RIYADH – Saudi Arabia’s digital marketplace Sary, which connects small businesses with merchant wholesalers, has secured $6.6 million in financing to boost expansion as coronavirus-driven demand for essential goods boosts appetite for its services.
Under an ambitious reform drive led by Crown Prince Mohammed bin Salman to diversify the economy away from oil, Riyadh plans to boost small and medium enterprises’ (SMEs) contribution to GDP to 35% by 2030, from a current 20%.
Young Saudis have rushed to start small businesses, backed by new technologies and digital infrastructure and many of these are now flourishing as people rely heavily on online apps with curfews and lockdowns imposed in many cities.
Sary has two hubs in Dammam and Jeddah and plans to use the “Series A” funding, led by early-stage venture capital fund Raed Ventures, to open a third in Riyadh, allowing it to distribute to 25 cities across the kingdom, said the startup’s chief executive Mohammed Aldossary.
“We mainly focus on the micro and small enterprises, but because of coronavirus a lot of medium-sized enterprises and supermarket chains have decided to adopt our technology,” Aldossary told Reuters in a phone interview.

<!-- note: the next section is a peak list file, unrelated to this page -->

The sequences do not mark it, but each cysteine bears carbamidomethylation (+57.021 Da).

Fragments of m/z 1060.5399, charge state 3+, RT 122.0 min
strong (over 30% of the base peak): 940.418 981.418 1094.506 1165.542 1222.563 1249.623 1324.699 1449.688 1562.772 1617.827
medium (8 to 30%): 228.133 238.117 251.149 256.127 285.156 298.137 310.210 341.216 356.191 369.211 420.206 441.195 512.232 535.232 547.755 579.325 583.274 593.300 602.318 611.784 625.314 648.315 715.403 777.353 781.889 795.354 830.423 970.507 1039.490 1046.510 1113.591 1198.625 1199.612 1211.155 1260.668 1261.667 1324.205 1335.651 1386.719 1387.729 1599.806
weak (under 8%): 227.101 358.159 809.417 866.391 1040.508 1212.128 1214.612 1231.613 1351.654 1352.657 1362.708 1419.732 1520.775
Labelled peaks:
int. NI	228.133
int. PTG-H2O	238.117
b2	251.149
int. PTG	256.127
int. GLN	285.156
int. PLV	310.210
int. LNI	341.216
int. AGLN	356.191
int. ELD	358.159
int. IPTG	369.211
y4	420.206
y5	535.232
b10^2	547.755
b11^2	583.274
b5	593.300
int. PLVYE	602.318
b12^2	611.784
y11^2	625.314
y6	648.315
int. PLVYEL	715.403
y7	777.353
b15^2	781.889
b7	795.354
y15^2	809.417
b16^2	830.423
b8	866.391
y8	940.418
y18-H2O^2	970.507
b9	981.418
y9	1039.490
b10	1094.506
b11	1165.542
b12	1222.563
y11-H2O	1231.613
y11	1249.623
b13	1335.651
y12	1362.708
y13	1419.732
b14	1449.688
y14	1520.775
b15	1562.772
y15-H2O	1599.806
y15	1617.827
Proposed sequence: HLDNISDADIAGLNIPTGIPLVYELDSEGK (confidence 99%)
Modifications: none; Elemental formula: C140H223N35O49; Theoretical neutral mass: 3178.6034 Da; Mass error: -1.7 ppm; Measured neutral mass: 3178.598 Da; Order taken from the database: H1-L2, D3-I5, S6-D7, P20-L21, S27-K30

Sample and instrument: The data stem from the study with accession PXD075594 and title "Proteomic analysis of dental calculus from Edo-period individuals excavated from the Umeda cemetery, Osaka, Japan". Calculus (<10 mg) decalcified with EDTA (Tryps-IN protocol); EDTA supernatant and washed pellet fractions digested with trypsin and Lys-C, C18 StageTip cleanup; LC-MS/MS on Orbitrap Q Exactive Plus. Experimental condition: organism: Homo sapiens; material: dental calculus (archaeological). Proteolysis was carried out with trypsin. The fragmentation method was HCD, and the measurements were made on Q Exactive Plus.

“In March we made sales equal to 50% of what we did in 2019. There is a huge surge in retail sales, and we are on track to do sales worth 1 billion riyals this year,” he said.
Saudi Arabia has ordered the closure of malls, restaurants, coffee shops and other public spaces to combat the virus, boosting online business opportunities for large retailers.
Danube online, one of Saudi Arabia’s biggest supermarket chains, told Reuters last week that average daily sales in the 10 days to March 26 were up over 200% and average order value was up 50%.
Meanwhile, grocery and commodities delivery firm Nana said it had raised $18 million to bolster growth.
While big businesses are cash-abundant and well-equipped to seize growth potentials, micro and small businesses — including hotels, restaurants and cafes — have shifted to Sary’s platform to secure purchases after seeing huge declines in demand and being forced to cut jobs, including procurement, Aldossary said.